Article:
The European Central Bank pulled out some of its arsenal today, lowering its benchmark lending rate to 1% and “relaxing” collateral standards for lending to banks. This action highlights the dichotomy between what measures elites will proffer to banks versus what they will give to the people of the affected countries on the European periphery, who had nothing to do with the lending decisions that caused the crisis, certainly not as much as the banks did.
Here’s the list of what ECB chair Mario Draghi announced today:
The Frankfurt-based lender said it would cut interest rates for the second time in two months; make three-year loans to cash-strapped banks; and accept a far wider range of collateral, including mortgage-backed securities and other A-rated assets, in exchange for emergency loans.
Individual central banks within the eurozone will also be allowed to accept bank loans in exchange for liquidity, at their own risk.
Explaining the ECB’s decisions at his regular press conference, Draghi said tensions in financial markets presented the greatest risk to Europe’s economy.
“Intensified financial tensions are continuing to dampen the economic outlook,” he warned.
This mainly attacks a liquidity crisis among European banks by making lending easier. I’m sure everyone in the Eurozone would like their collateral “relaxed,” but only the banks will get that free-money privilege.
As FT Alphaville notes, the ECB has more steps they can take. But certainly they’re showing a little leg with this move. If we have merely a liquidity crisis, the ECB’s actions, combined with the coordinated actions of several central banks last week, should do the trick. If it’s an insolvency crisis for banks, and a growth crisis for the bulk of the Eurozone, then this gets us no closer to a solution. It certainly doesn’t come close to printing more money, which apparently may be needed sooner rather than later. [cont’d.]
Certainly, some of the central banks in the Eurozone are not taking any chances. They are preparing for life without the euro.
Some central banks in Europe have started weighing contingency plans to prepare for the possibility that countries leave the euro zone or the currency union breaks apart entirely, according to people familiar with the matter.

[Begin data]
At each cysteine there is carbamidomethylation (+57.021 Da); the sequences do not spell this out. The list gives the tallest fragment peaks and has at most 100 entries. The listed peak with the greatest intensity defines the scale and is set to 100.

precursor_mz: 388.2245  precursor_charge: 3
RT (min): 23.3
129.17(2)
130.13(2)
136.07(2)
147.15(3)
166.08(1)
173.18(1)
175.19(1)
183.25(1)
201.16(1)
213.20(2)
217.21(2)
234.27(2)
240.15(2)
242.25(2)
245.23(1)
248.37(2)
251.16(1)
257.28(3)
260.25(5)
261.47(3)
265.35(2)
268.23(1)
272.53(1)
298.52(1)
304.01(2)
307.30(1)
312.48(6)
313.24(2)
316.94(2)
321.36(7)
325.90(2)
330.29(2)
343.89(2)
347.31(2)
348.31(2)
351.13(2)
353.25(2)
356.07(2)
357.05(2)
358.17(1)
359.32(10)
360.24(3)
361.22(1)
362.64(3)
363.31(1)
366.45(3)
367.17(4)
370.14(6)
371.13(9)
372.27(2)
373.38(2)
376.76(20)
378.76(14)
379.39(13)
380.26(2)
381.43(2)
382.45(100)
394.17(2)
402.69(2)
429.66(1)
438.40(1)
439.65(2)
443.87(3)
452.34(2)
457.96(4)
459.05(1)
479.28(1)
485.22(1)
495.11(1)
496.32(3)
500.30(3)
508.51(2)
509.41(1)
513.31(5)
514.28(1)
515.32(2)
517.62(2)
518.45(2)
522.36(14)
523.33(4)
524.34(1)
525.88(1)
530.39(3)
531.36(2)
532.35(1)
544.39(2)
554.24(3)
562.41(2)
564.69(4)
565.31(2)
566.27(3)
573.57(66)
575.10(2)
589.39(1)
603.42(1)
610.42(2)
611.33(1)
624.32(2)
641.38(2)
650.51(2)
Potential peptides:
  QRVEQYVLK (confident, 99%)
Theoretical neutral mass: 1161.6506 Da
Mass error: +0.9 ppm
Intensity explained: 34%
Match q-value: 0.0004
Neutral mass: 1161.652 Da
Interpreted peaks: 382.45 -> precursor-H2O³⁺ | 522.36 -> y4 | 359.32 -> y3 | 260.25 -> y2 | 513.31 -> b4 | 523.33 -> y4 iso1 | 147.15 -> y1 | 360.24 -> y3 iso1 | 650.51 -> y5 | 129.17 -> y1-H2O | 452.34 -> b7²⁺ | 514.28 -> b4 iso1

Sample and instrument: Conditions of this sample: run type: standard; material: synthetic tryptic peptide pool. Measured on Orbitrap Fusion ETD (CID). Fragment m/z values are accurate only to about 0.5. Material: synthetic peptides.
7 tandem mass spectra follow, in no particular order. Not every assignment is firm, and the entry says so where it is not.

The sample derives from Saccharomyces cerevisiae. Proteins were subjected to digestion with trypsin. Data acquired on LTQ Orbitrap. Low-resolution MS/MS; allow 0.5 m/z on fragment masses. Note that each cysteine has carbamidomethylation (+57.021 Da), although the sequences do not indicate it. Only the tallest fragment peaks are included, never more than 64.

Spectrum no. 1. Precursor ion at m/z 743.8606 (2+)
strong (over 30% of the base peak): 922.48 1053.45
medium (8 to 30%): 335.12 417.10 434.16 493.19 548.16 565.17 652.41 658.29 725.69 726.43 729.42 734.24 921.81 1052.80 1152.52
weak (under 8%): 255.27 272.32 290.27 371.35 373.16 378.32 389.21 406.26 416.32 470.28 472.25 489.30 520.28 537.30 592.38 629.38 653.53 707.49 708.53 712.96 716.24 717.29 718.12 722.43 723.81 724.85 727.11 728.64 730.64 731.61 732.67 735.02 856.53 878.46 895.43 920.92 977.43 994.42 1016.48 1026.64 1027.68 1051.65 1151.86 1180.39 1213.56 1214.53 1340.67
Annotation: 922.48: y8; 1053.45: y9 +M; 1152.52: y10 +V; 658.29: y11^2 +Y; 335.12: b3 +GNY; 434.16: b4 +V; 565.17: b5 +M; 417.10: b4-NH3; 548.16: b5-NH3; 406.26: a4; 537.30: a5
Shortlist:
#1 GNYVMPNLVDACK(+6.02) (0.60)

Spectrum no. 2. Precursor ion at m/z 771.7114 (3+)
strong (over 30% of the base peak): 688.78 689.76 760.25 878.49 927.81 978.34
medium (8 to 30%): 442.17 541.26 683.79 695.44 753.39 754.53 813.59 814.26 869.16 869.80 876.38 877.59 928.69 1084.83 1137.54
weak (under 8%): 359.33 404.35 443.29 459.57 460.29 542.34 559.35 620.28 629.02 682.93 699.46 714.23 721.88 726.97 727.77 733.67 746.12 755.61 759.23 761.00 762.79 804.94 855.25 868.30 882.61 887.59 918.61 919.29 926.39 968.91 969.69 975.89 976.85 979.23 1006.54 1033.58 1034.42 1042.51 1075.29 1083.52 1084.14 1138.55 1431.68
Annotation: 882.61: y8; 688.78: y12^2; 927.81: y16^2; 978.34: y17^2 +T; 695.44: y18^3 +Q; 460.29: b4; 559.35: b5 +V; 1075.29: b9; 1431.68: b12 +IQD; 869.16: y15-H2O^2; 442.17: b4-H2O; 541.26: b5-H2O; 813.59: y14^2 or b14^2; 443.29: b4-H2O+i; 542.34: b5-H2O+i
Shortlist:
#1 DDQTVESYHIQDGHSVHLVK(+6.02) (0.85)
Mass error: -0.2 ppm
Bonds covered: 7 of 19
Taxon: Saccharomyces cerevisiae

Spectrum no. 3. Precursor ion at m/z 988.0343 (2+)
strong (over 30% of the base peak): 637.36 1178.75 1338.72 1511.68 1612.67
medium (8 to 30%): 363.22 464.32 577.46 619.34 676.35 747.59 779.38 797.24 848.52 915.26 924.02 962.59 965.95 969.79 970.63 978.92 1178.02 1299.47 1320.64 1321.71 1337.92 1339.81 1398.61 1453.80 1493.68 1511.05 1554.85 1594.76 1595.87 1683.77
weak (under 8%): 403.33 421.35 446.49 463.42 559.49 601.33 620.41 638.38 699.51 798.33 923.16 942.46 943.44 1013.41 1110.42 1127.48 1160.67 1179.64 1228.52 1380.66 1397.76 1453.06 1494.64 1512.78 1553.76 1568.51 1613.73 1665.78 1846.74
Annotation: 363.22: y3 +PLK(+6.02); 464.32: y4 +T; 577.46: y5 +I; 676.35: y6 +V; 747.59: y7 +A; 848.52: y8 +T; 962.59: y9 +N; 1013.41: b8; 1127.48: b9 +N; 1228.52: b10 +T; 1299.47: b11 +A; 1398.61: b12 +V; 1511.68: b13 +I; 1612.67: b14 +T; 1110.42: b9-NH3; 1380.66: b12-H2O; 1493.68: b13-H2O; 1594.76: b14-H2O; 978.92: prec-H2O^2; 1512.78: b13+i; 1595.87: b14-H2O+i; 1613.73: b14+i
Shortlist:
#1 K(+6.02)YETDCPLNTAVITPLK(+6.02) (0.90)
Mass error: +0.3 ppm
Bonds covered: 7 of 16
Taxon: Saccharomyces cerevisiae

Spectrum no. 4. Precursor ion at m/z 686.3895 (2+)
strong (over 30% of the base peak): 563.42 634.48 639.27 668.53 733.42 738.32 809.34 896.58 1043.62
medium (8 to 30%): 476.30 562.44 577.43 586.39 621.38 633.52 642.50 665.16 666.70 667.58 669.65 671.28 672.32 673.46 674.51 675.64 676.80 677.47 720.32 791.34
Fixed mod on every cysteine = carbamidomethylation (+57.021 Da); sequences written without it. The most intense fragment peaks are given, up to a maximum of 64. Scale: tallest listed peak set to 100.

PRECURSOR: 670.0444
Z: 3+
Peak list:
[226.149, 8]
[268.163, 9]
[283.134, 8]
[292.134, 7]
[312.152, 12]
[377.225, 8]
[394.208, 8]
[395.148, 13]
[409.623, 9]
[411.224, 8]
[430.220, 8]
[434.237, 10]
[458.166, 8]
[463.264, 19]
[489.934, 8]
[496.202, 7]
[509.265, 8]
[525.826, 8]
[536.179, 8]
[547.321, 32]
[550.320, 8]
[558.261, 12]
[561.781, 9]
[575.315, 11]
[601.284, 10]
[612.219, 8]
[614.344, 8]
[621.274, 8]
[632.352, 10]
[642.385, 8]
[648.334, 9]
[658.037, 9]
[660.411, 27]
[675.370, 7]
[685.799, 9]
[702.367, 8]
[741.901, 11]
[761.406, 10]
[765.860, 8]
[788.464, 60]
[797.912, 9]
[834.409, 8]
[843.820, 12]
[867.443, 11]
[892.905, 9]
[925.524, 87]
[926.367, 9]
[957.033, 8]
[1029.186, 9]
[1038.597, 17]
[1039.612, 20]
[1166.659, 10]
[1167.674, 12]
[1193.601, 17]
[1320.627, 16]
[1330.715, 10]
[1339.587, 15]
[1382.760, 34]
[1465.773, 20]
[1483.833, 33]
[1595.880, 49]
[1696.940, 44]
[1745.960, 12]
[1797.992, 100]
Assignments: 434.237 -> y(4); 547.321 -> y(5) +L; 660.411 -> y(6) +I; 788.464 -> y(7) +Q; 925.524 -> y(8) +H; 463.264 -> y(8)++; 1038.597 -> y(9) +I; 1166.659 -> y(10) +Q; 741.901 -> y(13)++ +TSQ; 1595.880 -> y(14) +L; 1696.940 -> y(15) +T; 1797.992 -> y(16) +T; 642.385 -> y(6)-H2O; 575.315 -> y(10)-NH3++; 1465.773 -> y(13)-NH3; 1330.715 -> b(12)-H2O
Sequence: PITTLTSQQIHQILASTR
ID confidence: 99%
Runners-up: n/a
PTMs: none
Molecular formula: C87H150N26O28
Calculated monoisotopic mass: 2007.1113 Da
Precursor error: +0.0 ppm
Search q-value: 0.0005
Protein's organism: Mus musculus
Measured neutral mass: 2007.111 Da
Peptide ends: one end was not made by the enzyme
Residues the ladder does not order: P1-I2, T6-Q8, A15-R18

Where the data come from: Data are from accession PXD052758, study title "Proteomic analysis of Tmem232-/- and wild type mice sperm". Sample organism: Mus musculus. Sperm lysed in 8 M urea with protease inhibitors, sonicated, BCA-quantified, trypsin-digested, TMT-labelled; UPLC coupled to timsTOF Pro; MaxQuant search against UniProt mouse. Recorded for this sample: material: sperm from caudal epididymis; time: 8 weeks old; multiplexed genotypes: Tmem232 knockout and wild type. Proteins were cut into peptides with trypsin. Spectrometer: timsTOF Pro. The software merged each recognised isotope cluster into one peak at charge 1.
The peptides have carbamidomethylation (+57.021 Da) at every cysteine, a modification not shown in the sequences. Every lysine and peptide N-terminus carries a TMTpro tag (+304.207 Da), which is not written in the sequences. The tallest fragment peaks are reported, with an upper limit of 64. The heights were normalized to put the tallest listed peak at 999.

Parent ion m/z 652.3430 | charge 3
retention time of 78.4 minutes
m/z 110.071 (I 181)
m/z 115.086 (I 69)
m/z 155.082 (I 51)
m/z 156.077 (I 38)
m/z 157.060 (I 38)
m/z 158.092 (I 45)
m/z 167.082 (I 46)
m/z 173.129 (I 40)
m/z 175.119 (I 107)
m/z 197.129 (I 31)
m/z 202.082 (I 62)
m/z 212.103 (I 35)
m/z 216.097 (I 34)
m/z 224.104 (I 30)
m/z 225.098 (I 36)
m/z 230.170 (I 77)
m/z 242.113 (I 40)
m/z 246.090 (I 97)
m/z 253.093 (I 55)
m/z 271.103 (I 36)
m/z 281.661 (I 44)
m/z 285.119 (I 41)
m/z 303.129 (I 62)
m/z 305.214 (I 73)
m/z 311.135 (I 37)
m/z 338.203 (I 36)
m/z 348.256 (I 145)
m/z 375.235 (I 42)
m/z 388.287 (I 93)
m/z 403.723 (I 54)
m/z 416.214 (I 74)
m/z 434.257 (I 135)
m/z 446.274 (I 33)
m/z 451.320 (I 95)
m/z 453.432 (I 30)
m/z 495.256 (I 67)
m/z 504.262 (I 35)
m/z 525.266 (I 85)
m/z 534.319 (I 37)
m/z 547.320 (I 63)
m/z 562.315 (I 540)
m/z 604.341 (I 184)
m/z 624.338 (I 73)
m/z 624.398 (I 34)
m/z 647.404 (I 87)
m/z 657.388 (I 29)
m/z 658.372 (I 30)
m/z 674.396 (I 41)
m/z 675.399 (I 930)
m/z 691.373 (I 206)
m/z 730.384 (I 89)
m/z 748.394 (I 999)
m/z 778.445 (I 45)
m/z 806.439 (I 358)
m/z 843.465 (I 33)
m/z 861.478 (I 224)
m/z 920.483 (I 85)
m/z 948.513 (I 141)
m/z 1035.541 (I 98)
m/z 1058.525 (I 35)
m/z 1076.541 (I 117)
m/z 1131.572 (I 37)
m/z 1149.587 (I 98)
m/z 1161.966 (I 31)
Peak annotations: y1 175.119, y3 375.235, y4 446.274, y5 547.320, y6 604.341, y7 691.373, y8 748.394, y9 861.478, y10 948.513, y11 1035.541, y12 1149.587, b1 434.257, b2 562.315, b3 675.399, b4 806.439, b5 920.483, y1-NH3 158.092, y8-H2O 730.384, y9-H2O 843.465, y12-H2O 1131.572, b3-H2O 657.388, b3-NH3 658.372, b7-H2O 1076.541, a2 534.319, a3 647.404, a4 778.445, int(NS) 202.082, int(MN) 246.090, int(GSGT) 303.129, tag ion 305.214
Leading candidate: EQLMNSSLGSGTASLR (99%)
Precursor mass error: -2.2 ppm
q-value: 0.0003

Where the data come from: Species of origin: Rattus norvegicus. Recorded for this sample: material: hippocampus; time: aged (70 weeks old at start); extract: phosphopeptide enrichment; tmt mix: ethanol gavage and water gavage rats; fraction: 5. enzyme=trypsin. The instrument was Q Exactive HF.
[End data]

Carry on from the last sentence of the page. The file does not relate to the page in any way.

The first signs are surfacing that central banks are thinking about how to resuscitate currencies based on bank notes that haven’t been printed since the first euros went into circulation in January 2002 […]
The fact central bankers are even studying the possibility, which until this fall was considered unthinkable, underscores how swiftly conditions have deteriorated…
J.P. Morgan Chase & Co. put out a report Wednesday that advised investors and companies to hedge against a collapse of the euro zone—though the bank said the likelihood of that happening was just 20%. It said many corporate clients were buying currency derivatives to place bets against the euro.
This undercuts the sense of optimism that European leaders want to project as the Germany-France “deal” on fiscal consolidation comes to the fore, and the ECB lets out a little ammo. The disconnect is pretty striking. You can make it as easy for banks to lend as you want, and come up with all sorts of punishments for failing to reach budget targets. At least some of the planners in Europe recognize these actions as folly, unrelated to the actual crisis at hand.
UPDATE: Draghi’s words at a press conference announcing the move undermined the investor confidence he attempted to provide. He said that the ECB “has never discussed setting limits for bond yields or bond spreads for euro-zone debt.” This is what most people mean by saying that the ECB should step up as the lender of last resort. Bond yields in Italy and Spain are rising.